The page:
Kyle German, who earned an exemption into the RBC Canadian Open after winning the 2008 Titleist and FootJoy Canadian PGA Club Professionals Championship, will be checking in daily with GNN. Below are his impressions of a soggy day at Glen Abbey, playing a round with Canadian/Nationwide Tour players and support from back home in B.C.:
I went to a breakfast for Canadian players on Tuesday morning and listened to Scott Simmons, the executive director of the Royal Canadian Golf Association, give a speech, which I found interesting from a club pro’s perspective.
Afterwards, I teed off with Chris Baryla from Vernon, B.C., and Andrew Parr from London, Ont., and I’m absolutely demoralized. I didn’t realize they were two of the longest hitters in the world.
Seriously, they were 35 yards past me. That’s when I started using a sore hamstring as an excuse. Actually, a tight hamstring prevents me from getting all the way through my swing, but that might account for five or seven yards, not 35.
These guys can boom it and the lines they take are way different than the lines I take, so there’s something to be said about playing every week on the Nationwide Tour or the Canadian Tour. It was an enjoyable experience despite the hamstring, which really was sore.
I’ve usually got tight hamstrings and this one started to flare up a bit, so it moves up to the glut muscle and you can’t fire through the ball. There’s a trainer in the locker room and I got him to work on it for awhile and loosen it up a bit.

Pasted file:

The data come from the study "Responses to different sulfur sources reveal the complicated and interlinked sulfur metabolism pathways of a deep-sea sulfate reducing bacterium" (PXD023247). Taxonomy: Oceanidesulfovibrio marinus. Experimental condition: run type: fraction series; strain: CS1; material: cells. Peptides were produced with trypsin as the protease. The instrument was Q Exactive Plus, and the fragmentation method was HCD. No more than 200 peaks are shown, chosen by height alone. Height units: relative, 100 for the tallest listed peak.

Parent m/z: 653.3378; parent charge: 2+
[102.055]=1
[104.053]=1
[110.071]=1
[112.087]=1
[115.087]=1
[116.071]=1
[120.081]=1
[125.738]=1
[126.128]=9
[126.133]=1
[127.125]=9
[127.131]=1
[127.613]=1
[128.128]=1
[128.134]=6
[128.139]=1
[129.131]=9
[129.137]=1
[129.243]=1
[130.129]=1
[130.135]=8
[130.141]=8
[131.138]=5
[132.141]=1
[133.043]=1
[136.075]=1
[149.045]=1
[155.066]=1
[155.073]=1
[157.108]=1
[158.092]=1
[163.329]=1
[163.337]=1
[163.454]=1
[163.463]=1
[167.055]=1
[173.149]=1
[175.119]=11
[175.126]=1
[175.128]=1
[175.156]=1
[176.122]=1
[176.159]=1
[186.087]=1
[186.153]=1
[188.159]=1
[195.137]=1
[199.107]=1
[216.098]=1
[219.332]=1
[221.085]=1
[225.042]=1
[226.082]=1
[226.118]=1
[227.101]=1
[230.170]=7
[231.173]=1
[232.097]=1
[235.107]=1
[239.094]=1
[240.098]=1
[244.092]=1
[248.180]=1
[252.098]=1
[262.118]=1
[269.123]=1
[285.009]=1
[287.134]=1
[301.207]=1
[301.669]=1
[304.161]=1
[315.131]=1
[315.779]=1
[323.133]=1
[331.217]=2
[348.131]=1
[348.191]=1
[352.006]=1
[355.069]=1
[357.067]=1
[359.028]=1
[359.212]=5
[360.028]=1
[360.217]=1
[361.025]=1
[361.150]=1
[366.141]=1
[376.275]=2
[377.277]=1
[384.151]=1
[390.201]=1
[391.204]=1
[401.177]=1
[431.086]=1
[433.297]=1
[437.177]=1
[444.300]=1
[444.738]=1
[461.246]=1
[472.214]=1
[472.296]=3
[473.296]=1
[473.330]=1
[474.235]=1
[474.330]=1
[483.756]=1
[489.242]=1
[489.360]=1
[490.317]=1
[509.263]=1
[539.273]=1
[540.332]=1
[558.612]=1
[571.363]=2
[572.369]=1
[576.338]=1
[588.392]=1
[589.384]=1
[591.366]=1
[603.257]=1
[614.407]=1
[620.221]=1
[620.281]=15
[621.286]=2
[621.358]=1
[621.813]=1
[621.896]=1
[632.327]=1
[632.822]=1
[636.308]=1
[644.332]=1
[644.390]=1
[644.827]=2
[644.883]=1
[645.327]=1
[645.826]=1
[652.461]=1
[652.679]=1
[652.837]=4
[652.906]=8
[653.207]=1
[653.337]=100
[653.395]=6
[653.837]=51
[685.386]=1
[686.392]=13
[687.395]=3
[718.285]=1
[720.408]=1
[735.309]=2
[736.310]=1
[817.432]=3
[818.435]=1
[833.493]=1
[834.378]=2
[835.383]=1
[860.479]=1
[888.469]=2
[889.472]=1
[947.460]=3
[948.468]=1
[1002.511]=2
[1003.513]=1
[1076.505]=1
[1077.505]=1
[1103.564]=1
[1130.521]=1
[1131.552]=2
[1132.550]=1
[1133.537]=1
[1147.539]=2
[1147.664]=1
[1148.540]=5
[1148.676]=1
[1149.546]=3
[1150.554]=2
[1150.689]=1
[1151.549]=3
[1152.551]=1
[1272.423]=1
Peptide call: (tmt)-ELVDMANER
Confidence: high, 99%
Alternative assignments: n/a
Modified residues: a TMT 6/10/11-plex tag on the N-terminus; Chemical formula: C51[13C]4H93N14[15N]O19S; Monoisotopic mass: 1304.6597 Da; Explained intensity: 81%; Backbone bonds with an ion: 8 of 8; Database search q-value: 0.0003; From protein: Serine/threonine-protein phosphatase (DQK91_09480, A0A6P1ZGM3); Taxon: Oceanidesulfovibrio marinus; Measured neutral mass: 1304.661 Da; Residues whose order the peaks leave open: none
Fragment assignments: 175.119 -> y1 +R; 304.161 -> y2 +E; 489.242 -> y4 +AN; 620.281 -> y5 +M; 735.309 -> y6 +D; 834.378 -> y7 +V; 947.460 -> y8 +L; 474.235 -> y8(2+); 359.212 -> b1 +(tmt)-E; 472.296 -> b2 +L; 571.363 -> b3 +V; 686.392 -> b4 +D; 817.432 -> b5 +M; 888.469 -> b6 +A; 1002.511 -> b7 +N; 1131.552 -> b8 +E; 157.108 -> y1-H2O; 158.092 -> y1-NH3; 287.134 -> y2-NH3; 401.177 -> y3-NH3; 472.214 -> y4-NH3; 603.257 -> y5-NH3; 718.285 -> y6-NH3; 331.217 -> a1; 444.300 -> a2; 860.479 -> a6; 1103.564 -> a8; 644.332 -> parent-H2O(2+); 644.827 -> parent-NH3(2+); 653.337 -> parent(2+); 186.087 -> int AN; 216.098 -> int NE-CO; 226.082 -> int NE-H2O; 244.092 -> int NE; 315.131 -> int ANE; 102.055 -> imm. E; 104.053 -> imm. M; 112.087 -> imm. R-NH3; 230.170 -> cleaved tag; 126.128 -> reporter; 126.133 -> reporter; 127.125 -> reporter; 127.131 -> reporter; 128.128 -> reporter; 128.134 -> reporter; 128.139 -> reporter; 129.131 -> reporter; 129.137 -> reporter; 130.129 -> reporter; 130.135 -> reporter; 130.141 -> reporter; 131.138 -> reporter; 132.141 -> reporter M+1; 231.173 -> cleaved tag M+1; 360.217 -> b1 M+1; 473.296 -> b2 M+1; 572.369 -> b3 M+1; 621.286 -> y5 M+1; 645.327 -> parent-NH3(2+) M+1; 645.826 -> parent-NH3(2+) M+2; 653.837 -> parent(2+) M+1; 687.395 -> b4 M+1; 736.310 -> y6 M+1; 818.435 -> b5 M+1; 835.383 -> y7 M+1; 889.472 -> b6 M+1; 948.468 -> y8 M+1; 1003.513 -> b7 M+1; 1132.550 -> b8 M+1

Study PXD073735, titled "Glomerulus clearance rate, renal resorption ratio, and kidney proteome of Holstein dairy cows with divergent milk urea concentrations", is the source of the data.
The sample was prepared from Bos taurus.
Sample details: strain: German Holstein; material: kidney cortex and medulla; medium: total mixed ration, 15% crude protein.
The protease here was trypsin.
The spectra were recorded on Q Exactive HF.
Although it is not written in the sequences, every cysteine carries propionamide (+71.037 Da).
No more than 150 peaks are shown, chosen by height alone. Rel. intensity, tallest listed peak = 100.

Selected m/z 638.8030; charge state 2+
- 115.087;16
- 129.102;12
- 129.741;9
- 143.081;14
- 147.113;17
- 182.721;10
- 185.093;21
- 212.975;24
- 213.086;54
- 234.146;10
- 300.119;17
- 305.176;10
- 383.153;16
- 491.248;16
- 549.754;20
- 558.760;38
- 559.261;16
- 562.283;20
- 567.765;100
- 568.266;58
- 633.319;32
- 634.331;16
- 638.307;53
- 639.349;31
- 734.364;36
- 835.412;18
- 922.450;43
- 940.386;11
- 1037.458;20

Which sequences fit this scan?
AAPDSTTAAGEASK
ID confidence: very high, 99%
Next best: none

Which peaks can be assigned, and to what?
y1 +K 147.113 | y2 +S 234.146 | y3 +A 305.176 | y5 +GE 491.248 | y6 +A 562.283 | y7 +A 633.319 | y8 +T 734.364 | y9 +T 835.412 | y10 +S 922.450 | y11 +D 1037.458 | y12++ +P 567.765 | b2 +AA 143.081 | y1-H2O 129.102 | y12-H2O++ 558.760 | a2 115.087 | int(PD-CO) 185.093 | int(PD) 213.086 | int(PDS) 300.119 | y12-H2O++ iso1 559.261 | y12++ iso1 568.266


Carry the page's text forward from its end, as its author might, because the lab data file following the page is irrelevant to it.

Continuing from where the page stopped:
If it’s bothering me on Wednesday, I’ll take another treatment.
Having a trainer on hand is another reason for enjoying the sweet ride at Glen Abbey. I saw another interesting incident today that illustrated the service out here for the players.
We teed off on the first hole and Andrew Parr asked one of the Titleist reps to come and see him.
There was something wrong with his five iron, so one of the Titleist guys grabs it, drives it to Golf Town, gets it re-shafted or tweaked or whatever, comes back and meets us on the seventh tee, gives it to him and explains what happened.
Later on, I’m in having lunch and I see the rep and I asked him how far it is to Golf Town because I thought the loft on my four iron was wrong.
He says, `Give it to me and I’ll have it back in your locker by 5.’ Sure enough, it was there by 3.
As nice as this ride is at Glen Abbey, it’s always great to hear support from back home and I’ve been receiving plenty of e-mails and I know there have been comments left on GNN, as well. It really does make you feel good.
I’ve been getting a lot from my brother Brett and people he works with and it’s been great. We used to play golf in Hawaii with a bunch of colleagues of my dad’s about 10 years ago and I’ve been hearing from them as well.
What great support that is and I’ll be getting reinforcements tonight when my folks fly in. My wife and son are coming in tomorrow and it’s kind of nice because there are a couple of pro-ams tomorrow so I can’t play, just practice a bit, so the timing of these arrivals is good.
I’ll probably spend some time on my short game, which is going to be so important once the tournament gets going.
The skies opened up yesterday and we only played nine holes. I was the only one playing without a shell and suddenly realized, `I’m really wet. I’d better put a shell on.’ Hey, I’m from B.C. It felt just like getting ready for spring golf.
Maybe, that’s an advantage for us west coast guys have because word has it that there is wet weather on the way.
We’ll have an up-to-date forecast for tomorrow.